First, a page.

The traditional credit card merchant account as we know it is changing, in a big small way. The Square app is now available for the iPhone, iPad, and Android platforms and the company is looking to reinvent how small businesses accept payment for goods. By simply attaching a small credit card swipe that plugs into the headphone jack of the Android, iPhone, iPad, or iPod Touch a mobile merchant can swipe credit cards just about anywhere. Square then securely sends the information over the cellular network, the purchaser then "signs" the device with their finger to complete the transaction. Receipts are then sent to the customer via e-mail or SMS and funds are withdrawn like they would from any other credit card merchant account. Genius! Read on for the full story.
Square, Inc. has the potential to be a major disruptor to the established credit card system, which makes getting a merchant account for credit card processing quite difficult. Granted, Square takes a larger percentage than what a big retailer would pay with a merchant services account for each credit card swipe, but it is way easier to get started charging credit cards than a regular credit card merchant account. Square says it doesn't keep any of the customers' information and that it is compliant with all the relevant security regulations regarding mobile merchant services accounts.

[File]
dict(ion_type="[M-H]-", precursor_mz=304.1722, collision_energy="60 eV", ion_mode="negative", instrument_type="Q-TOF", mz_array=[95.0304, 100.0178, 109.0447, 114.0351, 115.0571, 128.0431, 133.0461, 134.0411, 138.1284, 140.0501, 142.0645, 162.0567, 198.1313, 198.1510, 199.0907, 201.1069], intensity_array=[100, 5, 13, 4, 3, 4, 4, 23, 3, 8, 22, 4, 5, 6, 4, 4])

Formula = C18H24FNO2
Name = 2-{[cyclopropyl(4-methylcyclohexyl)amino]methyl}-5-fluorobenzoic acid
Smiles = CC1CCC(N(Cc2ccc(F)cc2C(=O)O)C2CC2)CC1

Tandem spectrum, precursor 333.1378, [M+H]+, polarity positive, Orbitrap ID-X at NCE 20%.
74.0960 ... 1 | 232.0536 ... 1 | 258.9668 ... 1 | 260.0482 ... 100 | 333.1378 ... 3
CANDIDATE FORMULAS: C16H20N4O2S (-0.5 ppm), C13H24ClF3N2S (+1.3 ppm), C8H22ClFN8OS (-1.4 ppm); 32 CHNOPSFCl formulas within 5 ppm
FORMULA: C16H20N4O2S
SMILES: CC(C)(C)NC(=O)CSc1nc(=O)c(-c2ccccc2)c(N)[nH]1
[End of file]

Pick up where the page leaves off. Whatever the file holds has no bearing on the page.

Square wouldn't garner quite the attention it has if it weren't started by Jack Dorsey, who also co-founded Twitter. A trip to the Farmer's Market in Silicon Valley will turn up a fair percentage of vendors using this app to sell their wares. While some of the market regulars have full blown merchant accounts and a 3G connection for sales, more and more even these merchants are switching because the per month costs can be high on a mobile merchant account.
Another alternative that a merchant recently offered to me was to "Bump" money via Pay Pal. If set up with the app, users simply "bump" there phones in to each other the GPS and Time of the bumps are used to match my account to the merchants and that signals for the exchange of money through Pay Pal. This is the most gimmicky way to move money, but to me seemed the least professional.